Sudan

Sudan: UN Security Council calls for full implementation of Darfur hybrid force agreement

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On the eve of its mission to Africa, the Security Council today called for the full implementation of an agreement reached to deploy a hybrid United Nations-African Union peacekeeping force to the violence-stricken Darfur region of Sudan.

Yesterday, the Sudanese Government announced its acceptance of the proposal for a hybrid UN-AU peacekeeping operation to be deployed in Darfur after agreement was reached during talks in Addis Ababa, Ethiopia, on the mandate, structure, components and tasks of the force.

The 15-member Council "calls for the timely and full implementation of the agreement," Council President Johan C. Verbeke told reporters after being briefed on the agreement by the UN's top peacekeeping official, Under-Secretary-General for Peacekeeping Operations Jean-Marie Guéhenno.

The hybrid force will be among the issues discussed when the Council meets with officials in Khartoum in the coming days, as part of its week-long visit to the region.

Speaking to reporters following his monthly luncheon with the Council, Secretary-General Ban Ki-moon called the agreement a "milestone development" that should be appreciated and encouraged.

Asked to respond to comments to the effect that, once again, "the UN, the Security Council, your own office is being taken for a ride by the... Government of Sudan", Mr. Ban urged people to look at the progress made over the past few months. "We have been making progress and we now I think are moving towards the right direction."

Calling Sudan's announcement a "significant step forward," Mr. Guéhenno told reporters "any deployment of force always has to be based on a political agreement, where all the key actors are onboard with that deployment. And any deployment of force that doesn't meet that criteria... indeed has a tough challenge."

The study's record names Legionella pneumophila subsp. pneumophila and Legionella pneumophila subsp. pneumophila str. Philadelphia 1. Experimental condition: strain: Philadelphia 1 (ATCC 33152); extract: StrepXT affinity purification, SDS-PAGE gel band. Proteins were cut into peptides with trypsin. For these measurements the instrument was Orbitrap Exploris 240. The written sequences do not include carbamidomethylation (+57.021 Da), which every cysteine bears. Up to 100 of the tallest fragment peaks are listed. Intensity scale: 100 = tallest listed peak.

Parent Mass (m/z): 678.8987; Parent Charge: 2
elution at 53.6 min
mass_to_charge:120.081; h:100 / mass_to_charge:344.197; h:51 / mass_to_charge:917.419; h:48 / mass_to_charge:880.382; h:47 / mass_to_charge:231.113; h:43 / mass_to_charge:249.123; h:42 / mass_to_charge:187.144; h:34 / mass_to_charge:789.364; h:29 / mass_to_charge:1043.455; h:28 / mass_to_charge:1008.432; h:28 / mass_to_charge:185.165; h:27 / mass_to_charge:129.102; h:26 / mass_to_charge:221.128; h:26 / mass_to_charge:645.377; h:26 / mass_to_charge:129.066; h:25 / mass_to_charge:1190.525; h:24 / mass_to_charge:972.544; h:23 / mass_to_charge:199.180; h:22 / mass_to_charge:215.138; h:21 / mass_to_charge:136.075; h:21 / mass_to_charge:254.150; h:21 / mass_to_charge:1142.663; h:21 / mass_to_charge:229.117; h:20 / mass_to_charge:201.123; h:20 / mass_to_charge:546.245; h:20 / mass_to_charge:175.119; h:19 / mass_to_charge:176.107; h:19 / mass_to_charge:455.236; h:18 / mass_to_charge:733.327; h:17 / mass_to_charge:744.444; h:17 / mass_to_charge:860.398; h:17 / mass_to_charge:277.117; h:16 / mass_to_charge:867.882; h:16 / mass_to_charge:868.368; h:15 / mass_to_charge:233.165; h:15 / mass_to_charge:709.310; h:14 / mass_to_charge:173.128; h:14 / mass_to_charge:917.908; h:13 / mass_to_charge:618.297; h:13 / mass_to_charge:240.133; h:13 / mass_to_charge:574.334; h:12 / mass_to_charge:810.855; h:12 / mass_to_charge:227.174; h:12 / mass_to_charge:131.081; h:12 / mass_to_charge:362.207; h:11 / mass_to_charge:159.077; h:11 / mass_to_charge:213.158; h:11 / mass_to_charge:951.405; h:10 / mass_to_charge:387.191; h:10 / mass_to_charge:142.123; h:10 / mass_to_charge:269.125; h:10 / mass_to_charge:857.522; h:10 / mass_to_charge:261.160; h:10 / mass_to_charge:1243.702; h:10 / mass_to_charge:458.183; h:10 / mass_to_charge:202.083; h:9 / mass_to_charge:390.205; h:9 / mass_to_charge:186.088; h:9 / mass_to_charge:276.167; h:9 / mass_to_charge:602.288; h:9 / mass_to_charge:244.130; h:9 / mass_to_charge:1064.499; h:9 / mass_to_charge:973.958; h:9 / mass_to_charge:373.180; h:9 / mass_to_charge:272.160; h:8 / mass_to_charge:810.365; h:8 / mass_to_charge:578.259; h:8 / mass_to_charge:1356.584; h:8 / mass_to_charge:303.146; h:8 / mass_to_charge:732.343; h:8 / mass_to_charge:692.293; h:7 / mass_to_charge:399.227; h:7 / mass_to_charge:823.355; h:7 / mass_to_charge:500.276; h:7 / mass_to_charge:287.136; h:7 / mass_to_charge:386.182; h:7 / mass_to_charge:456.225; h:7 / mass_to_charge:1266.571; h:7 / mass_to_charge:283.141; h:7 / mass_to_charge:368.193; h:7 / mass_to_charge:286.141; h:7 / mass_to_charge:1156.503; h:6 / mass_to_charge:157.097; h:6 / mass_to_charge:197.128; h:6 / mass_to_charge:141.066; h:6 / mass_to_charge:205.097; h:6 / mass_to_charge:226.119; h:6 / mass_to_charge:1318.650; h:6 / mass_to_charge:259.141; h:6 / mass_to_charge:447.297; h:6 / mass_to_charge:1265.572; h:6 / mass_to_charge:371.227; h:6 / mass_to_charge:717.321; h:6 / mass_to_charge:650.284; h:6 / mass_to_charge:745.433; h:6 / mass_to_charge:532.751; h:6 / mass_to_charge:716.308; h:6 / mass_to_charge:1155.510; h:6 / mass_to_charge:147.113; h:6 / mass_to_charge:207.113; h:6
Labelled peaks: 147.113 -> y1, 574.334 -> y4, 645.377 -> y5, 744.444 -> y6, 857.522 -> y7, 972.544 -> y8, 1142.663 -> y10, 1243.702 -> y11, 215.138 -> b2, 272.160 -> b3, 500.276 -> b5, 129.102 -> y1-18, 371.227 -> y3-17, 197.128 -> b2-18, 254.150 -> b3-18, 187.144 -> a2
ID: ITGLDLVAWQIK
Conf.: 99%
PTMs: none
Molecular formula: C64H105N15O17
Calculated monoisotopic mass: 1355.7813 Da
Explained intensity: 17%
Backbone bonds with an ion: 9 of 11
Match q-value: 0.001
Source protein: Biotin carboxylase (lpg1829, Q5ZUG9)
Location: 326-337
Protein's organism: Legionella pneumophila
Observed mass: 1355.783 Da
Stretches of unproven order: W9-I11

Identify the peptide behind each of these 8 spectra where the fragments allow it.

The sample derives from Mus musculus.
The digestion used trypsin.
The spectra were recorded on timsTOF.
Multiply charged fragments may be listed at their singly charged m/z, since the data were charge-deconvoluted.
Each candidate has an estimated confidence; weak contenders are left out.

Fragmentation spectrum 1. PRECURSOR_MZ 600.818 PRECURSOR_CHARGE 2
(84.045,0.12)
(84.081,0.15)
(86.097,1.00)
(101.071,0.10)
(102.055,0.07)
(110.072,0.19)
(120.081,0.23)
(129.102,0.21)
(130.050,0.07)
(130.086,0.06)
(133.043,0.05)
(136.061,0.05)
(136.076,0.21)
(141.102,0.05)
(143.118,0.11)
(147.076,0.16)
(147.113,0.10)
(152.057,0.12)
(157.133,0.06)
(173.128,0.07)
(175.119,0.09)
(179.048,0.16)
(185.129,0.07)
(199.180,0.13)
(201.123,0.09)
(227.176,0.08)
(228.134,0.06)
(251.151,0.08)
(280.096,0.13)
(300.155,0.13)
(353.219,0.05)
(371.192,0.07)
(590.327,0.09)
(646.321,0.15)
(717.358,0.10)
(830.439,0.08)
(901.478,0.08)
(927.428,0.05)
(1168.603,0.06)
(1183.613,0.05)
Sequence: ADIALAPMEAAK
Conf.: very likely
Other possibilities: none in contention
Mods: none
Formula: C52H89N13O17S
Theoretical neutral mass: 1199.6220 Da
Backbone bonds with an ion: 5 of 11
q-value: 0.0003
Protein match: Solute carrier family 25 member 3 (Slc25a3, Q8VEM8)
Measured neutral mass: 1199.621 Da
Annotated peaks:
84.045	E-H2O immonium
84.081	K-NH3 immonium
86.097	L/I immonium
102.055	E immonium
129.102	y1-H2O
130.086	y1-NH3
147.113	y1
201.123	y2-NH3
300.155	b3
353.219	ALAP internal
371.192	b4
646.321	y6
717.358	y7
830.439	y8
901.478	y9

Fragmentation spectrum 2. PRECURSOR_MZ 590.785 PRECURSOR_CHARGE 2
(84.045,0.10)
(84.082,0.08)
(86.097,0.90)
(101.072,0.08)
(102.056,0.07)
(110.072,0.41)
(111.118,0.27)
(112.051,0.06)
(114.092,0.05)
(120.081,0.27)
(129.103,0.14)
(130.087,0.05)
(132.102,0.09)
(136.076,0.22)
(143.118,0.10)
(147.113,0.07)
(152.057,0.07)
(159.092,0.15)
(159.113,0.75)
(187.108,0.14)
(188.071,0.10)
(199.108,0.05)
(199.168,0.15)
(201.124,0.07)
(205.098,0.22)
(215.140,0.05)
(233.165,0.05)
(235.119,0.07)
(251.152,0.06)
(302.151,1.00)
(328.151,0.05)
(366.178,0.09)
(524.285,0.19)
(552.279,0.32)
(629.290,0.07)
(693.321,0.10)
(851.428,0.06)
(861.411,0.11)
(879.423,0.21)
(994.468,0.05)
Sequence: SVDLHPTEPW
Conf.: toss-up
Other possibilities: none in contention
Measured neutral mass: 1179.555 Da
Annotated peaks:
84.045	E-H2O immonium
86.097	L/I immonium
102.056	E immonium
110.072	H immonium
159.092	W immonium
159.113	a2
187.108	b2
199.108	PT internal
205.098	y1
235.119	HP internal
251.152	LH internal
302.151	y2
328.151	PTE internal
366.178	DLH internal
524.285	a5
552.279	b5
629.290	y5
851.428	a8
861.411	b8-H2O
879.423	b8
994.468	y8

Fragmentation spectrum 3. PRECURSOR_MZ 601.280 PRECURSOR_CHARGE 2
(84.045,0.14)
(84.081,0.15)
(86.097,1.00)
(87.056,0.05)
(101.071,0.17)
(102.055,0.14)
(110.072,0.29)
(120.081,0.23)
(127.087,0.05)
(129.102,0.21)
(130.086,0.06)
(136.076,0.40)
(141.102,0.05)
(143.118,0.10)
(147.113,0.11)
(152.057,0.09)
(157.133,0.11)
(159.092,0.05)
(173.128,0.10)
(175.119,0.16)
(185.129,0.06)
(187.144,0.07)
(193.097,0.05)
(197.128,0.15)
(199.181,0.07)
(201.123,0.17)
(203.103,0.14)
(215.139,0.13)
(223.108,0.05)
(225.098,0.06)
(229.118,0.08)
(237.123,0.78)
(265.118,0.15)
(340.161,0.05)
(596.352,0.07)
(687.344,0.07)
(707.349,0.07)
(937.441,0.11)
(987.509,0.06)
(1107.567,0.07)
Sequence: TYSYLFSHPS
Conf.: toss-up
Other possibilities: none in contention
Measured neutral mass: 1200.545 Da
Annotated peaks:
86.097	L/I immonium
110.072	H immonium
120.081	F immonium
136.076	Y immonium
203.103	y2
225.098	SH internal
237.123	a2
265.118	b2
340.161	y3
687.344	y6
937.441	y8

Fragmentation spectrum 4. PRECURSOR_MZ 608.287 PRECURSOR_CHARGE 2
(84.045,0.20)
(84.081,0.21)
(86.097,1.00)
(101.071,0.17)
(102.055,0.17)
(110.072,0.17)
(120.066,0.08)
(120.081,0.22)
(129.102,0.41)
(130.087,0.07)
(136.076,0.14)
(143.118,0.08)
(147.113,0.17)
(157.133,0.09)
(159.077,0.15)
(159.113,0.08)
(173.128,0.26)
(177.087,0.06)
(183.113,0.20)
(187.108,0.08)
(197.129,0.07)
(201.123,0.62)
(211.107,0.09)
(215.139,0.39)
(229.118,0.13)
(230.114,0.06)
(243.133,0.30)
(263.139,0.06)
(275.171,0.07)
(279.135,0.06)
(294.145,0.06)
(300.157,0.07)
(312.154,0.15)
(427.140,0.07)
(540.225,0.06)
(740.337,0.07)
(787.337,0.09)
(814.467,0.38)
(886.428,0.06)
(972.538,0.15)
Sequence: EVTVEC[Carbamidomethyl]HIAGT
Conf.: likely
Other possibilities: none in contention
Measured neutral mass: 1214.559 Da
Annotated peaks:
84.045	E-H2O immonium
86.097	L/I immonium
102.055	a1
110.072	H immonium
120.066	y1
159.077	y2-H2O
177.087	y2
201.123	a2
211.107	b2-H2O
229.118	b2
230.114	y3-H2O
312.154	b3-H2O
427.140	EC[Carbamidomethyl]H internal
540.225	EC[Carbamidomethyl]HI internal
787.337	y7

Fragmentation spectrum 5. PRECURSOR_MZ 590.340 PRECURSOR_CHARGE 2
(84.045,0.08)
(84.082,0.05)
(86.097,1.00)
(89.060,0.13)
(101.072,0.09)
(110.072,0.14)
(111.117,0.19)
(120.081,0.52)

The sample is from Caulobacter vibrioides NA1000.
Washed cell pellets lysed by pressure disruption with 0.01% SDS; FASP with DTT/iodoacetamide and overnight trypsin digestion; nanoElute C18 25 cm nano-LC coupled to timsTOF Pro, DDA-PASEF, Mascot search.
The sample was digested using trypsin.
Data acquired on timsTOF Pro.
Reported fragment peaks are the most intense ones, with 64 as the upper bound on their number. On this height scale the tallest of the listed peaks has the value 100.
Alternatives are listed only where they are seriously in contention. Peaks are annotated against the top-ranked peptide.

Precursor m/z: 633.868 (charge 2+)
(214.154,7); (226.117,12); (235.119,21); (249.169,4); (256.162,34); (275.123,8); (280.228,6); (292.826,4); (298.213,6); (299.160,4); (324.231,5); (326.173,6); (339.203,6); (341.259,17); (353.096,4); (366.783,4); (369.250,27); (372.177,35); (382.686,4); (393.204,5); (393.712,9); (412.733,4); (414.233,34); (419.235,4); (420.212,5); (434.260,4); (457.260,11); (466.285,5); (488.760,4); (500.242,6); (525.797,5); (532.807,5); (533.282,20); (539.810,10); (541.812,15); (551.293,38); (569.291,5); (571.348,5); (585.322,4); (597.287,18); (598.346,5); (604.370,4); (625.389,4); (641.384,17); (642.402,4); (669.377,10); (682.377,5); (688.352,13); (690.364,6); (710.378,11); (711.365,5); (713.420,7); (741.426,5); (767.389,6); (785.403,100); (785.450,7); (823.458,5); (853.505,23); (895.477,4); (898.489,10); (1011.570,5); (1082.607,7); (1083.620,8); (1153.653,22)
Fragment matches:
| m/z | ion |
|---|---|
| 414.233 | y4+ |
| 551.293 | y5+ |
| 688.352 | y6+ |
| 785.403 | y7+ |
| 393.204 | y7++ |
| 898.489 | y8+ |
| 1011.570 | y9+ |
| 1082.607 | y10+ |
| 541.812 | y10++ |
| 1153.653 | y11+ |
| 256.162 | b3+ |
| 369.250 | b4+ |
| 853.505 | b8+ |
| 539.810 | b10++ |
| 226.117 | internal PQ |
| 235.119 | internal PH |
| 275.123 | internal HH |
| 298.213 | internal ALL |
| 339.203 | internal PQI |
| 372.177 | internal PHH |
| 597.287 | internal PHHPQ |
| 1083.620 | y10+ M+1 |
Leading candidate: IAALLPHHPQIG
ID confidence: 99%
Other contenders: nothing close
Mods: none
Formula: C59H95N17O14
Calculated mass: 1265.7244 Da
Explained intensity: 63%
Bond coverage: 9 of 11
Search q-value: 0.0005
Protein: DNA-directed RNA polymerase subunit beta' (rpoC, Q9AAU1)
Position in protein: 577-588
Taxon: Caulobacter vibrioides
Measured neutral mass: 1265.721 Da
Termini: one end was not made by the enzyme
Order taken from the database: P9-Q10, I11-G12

Elaborating on the elements of the agreement, Mr. Guéhenno said there was agreement between the UN and AU on the force's mandate and on the joint appointment of a special representative, who is now going to be the head of the existing AU Mission in Sudan (AMIS) and will then be the head of the hybrid mission.

Meanwhile, work is ongoing on the rules of engagement and concept of operations, he noted, adding "we will be applying UN rules and procedures, but in the framework of a joint UN-AU effort."

Asked about reports that the mission will be predominantly made up of African troops, he said "we are going to make every effort to preserve the African character of the mission, that's the agreement. We think that we'll be able to do that."

At the same time, Mr. Guéhenno added, "our key goal remains helping the people of Darfur, having a force deployed as quickly as possible with the right capacities."

The upcoming rainy season "is not going to make things easy" for the timing of the deployment, he noted. "But we would want to deploy the heavy support package which is a foundation for the hybrid [force] in the coming months, so that come the end of the year, we'll be in a position to have the deployment of the hybrid starting."

The hybrid operation is the third phase of a three-step process to replace the existing but under-resourced AMIS, which has been unable to end the fighting in Darfur.

More than 200,000 people have been killed and at least 2 million others displaced from their homes since clashes erupted in 2003 between Government forces, allied Janjaweed militias and rebel groups.